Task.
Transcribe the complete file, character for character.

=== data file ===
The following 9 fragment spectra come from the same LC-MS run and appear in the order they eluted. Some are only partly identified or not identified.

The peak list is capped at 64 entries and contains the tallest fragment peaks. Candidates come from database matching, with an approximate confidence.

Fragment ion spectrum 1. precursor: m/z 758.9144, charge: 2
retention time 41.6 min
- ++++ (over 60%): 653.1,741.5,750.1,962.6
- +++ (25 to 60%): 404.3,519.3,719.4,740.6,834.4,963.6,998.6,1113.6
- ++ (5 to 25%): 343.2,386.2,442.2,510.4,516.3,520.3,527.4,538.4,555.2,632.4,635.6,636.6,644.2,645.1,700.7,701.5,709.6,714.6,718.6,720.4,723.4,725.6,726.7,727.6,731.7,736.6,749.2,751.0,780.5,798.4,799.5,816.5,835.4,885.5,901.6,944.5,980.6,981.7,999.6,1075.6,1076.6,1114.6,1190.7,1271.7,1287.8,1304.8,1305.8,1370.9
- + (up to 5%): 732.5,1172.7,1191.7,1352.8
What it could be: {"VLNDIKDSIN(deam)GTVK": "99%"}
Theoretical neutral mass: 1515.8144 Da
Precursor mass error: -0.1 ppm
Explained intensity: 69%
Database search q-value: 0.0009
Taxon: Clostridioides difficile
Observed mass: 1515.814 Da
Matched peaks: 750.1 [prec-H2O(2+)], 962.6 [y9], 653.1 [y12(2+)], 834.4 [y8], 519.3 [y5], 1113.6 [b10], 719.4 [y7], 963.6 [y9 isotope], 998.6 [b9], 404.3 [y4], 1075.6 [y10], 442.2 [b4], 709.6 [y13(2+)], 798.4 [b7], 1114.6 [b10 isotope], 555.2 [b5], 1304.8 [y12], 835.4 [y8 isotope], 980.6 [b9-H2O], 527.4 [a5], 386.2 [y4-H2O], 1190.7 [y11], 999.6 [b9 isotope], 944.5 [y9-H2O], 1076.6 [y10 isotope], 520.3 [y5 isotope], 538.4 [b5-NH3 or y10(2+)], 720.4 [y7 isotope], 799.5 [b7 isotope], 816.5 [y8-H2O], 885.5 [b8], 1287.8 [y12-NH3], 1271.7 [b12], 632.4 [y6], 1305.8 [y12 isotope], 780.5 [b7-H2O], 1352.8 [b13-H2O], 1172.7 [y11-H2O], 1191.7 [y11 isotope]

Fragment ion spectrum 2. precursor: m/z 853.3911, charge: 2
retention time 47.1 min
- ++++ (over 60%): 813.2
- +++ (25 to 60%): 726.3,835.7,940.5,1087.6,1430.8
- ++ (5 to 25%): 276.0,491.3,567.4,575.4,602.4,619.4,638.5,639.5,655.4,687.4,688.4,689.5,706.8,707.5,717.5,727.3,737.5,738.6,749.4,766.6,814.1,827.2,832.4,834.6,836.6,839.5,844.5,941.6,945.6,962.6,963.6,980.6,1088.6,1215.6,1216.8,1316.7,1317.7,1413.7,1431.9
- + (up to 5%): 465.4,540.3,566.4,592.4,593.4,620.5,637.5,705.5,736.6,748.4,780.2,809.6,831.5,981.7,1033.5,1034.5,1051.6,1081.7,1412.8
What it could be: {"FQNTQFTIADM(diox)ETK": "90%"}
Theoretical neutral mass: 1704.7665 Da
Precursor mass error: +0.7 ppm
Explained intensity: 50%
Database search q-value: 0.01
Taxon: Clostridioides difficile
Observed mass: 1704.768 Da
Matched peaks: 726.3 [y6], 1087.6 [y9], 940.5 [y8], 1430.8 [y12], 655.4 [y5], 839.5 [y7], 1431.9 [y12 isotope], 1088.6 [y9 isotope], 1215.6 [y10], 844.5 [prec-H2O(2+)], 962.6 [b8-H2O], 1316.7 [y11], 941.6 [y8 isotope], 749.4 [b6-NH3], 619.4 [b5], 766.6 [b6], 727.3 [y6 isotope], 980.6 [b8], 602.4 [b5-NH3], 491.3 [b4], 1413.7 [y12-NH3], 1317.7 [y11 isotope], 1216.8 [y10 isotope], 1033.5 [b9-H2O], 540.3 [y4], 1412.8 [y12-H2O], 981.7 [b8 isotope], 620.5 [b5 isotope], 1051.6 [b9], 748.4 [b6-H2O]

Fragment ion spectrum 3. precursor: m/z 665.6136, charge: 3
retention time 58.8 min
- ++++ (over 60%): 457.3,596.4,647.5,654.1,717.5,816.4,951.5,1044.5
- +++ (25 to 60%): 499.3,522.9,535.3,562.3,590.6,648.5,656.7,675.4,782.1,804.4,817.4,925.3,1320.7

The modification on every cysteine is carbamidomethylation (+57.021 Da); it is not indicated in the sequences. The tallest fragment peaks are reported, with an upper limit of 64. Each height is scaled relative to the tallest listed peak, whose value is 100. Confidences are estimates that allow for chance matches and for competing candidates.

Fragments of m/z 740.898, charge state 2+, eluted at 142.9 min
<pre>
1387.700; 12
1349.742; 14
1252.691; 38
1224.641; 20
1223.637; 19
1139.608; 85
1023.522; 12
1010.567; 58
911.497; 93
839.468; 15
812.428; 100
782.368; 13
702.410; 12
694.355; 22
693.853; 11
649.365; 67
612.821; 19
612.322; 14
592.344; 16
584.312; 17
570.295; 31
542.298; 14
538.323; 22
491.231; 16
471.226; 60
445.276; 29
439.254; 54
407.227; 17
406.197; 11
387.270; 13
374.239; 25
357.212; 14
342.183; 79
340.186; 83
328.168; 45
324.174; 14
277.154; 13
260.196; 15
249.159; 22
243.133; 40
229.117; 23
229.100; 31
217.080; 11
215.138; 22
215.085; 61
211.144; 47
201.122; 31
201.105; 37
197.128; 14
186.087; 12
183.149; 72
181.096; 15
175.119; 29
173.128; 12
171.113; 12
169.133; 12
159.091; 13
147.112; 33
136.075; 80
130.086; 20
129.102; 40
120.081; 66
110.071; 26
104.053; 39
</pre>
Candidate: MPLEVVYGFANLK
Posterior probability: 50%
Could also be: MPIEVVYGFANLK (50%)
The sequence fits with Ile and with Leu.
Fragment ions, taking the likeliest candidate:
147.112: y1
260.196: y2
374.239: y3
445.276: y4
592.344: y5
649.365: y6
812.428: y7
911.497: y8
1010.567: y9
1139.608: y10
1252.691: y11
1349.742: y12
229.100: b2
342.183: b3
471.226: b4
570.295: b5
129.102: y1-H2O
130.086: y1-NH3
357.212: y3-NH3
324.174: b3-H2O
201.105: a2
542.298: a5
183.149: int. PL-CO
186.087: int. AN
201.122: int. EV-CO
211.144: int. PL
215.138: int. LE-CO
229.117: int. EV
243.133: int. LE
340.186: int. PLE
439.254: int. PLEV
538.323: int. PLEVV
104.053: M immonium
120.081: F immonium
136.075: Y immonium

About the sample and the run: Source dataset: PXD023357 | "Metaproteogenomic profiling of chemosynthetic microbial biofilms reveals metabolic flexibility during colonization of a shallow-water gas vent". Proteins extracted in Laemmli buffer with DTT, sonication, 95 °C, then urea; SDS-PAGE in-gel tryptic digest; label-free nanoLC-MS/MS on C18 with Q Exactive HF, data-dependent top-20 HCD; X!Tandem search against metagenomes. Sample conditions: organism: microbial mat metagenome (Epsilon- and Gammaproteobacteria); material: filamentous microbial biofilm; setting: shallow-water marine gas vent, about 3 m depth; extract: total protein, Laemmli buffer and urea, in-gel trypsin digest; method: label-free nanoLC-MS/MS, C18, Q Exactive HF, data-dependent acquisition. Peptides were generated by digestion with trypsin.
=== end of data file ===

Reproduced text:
The following 9 fragment spectra come from the same LC-MS run and appear in the order they eluted. Some are only partly identified or not identified.

The peak list is capped at 64 entries and contains the tallest fragment peaks. Candidates come from database matching, with an approximate confidence.

Fragment ion spectrum 1. precursor: m/z 758.9144, charge: 2
retention time 41.6 min
- ++++ (over 60%): 653.1,741.5,750.1,962.6
- +++ (25 to 60%): 404.3,519.3,719.4,740.6,834.4,963.6,998.6,1113.6
- ++ (5 to 25%): 343.2,386.2,442.2,510.4,516.3,520.3,527.4,538.4,555.2,632.4,635.6,636.6,644.2,645.1,700.7,701.5,709.6,714.6,718.6,720.4,723.4,725.6,726.7,727.6,731.7,736.6,749.2,751.0,780.5,798.4,799.5,816.5,835.4,885.5,901.6,944.5,980.6,981.7,999.6,1075.6,1076.6,1114.6,1190.7,1271.7,1287.8,1304.8,1305.8,1370.9
- + (up to 5%): 732.5,1172.7,1191.7,1352.8
What it could be: {"VLNDIKDSIN(deam)GTVK": "99%"}
Theoretical neutral mass: 1515.8144 Da
Precursor mass error: -0.1 ppm
Explained intensity: 69%
Database search q-value: 0.0009
Taxon: Clostridioides difficile
Observed mass: 1515.814 Da
Matched peaks: 750.1 [prec-H2O(2+)], 962.6 [y9], 653.1 [y12(2+)], 834.4 [y8], 519.3 [y5], 1113.6 [b10], 719.4 [y7], 963.6 [y9 isotope], 998.6 [b9], 404.3 [y4], 1075.6 [y10], 442.2 [b4], 709.6 [y13(2+)], 798.4 [b7], 1114.6 [b10 isotope], 555.2 [b5], 1304.8 [y12], 835.4 [y8 isotope], 980.6 [b9-H2O], 527.4 [a5], 386.2 [y4-H2O], 1190.7 [y11], 999.6 [b9 isotope], 944.5 [y9-H2O], 1076.6 [y10 isotope], 520.3 [y5 isotope], 538.4 [b5-NH3 or y10(2+)], 720.4 [y7 isotope], 799.5 [b7 isotope], 816.5 [y8-H2O], 885.5 [b8], 1287.8 [y12-NH3], 1271.7 [b12], 632.4 [y6], 1305.8 [y12 isotope], 780.5 [b7-H2O], 1352.8 [b13-H2O], 1172.7 [y11-H2O], 1191.7 [y11 isotope]

Fragment ion spectrum 2. precursor: m/z 853.3911, charge: 2
retention time 47.1 min
- ++++ (over 60%): 813.2
- +++ (25 to 60%): 726.3,835.7,940.5,1087.6,1430.8
- ++ (5 to 25%): 276.0,491.3,567.4,575.4,602.4,619.4,638.5,639.5,655.4,687.4,688.4,689.5,706.8,707.5,717.5,727.3,737.5,738.6,749.4,766.6,814.1,827.2,832.4,834.6,836.6,839.5,844.5,941.6,945.6,962.6,963.6,980.6,1088.6,1215.6,1216.8,1316.7,1317.7,1413.7,1431.9
- + (up to 5%): 465.4,540.3,566.4,592.4,593.4,620.5,637.5,705.5,736.6,748.4,780.2,809.6,831.5,981.7,1033.5,1034.5,1051.6,1081.7,1412.8
What it could be: {"FQNTQFTIADM(diox)ETK": "90%"}
Theoretical neutral mass: 1704.7665 Da
Precursor mass error: +0.7 ppm
Explained intensity: 50%
Database search q-value: 0.01
Taxon: Clostridioides difficile
Observed mass: 1704.768 Da
Matched peaks: 726.3 [y6], 1087.6 [y9], 940.5 [y8], 1430.8 [y12], 655.4 [y5], 839.5 [y7], 1431.9 [y12 isotope], 1088.6 [y9 isotope], 1215.6 [y10], 844.5 [prec-H2O(2+)], 962.6 [b8-H2O], 1316.7 [y11], 941.6 [y8 isotope], 749.4 [b6-NH3], 619.4 [b5], 766.6 [b6], 727.3 [y6 isotope], 980.6 [b8], 602.4 [b5-NH3], 491.3 [b4], 1413.7 [y12-NH3], 1317.7 [y11 isotope], 1216.8 [y10 isotope], 1033.5 [b9-H2O], 540.3 [y4], 1412.8 [y12-H2O], 981.7 [b8 isotope], 620.5 [b5 isotope], 1051.6 [b9], 748.4 [b6-H2O]

Fragment ion spectrum 3. precursor: m/z 665.6136, charge: 3
retention time 58.8 min
- ++++ (over 60%): 457.3,596.4,647.5,654.1,717.5,816.4,951.5,1044.5
- +++ (25 to 60%): 499.3,522.9,535.3,562.3,590.6,648.5,656.7,675.4,782.1,804.4,817.4,925.3,1320.7

The modification on every cysteine is carbamidomethylation (+57.021 Da); it is not indicated in the sequences. The tallest fragment peaks are reported, with an upper limit of 64. Each height is scaled relative to the tallest listed peak, whose value is 100. Confidences are estimates that allow for chance matches and for competing candidates.

Fragments of m/z 740.898, charge state 2+, eluted at 142.9 min
<pre>
1387.700; 12
1349.742; 14
1252.691; 38
1224.641; 20
1223.637; 19
1139.608; 85
1023.522; 12
1010.567; 58
911.497; 93
839.468; 15
812.428; 100
782.368; 13
702.410; 12
694.355; 22
693.853; 11
649.365; 67
612.821; 19
612.322; 14
592.344; 16
584.312; 17
570.295; 31
542.298; 14
538.323; 22
491.231; 16
471.226; 60
445.276; 29
439.254; 54
407.227; 17
406.197; 11
387.270; 13
374.239; 25
357.212; 14
342.183; 79
340.186; 83
328.168; 45
324.174; 14
277.154; 13
260.196; 15
249.159; 22
243.133; 40
229.117; 23
229.100; 31
217.080; 11
215.138; 22
215.085; 61
211.144; 47
201.122; 31
201.105; 37
197.128; 14
186.087; 12
183.149; 72
181.096; 15
175.119; 29
173.128; 12
171.113; 12
169.133; 12
159.091; 13
147.112; 33
136.075; 80
130.086; 20
129.102; 40
120.081; 66
110.071; 26
104.053; 39
</pre>
Candidate: MPLEVVYGFANLK
Posterior probability: 50%
Could also be: MPIEVVYGFANLK (50%)
The sequence fits with Ile and with Leu.
Fragment ions, taking the likeliest candidate:
147.112: y1
260.196: y2
374.239: y3
445.276: y4
592.344: y5
649.365: y6
812.428: y7
911.497: y8
1010.567: y9
1139.608: y10
1252.691: y11
1349.742: y12
229.100: b2
342.183: b3
471.226: b4
570.295: b5
129.102: y1-H2O
130.086: y1-NH3
357.212: y3-NH3
324.174: b3-H2O
201.105: a2
542.298: a5
183.149: int. PL-CO
186.087: int. AN
201.122: int. EV-CO
211.144: int. PL
215.138: int. LE-CO
229.117: int. EV
243.133: int. LE
340.186: int. PLE
439.254: int. PLEV
538.323: int. PLEVV
104.053: M immonium
120.081: F immonium
136.075: Y immonium

About the sample and the run: Source dataset: PXD023357 | "Metaproteogenomic profiling of chemosynthetic microbial biofilms reveals metabolic flexibility during colonization of a shallow-water gas vent". Proteins extracted in Laemmli buffer with DTT, sonication, 95 °C, then urea; SDS-PAGE in-gel tryptic digest; label-free nanoLC-MS/MS on C18 with Q Exactive HF, data-dependent top-20 HCD; X!Tandem search against metagenomes. Sample conditions: organism: microbial mat metagenome (Epsilon- and Gammaproteobacteria); material: filamentous microbial biofilm; setting: shallow-water marine gas vent, about 3 m depth; extract: total protein, Laemmli buffer and urea, in-gel trypsin digest; method: label-free nanoLC-MS/MS, C18, Q Exactive HF, data-dependent acquisition. Peptides were generated by digestion with trypsin.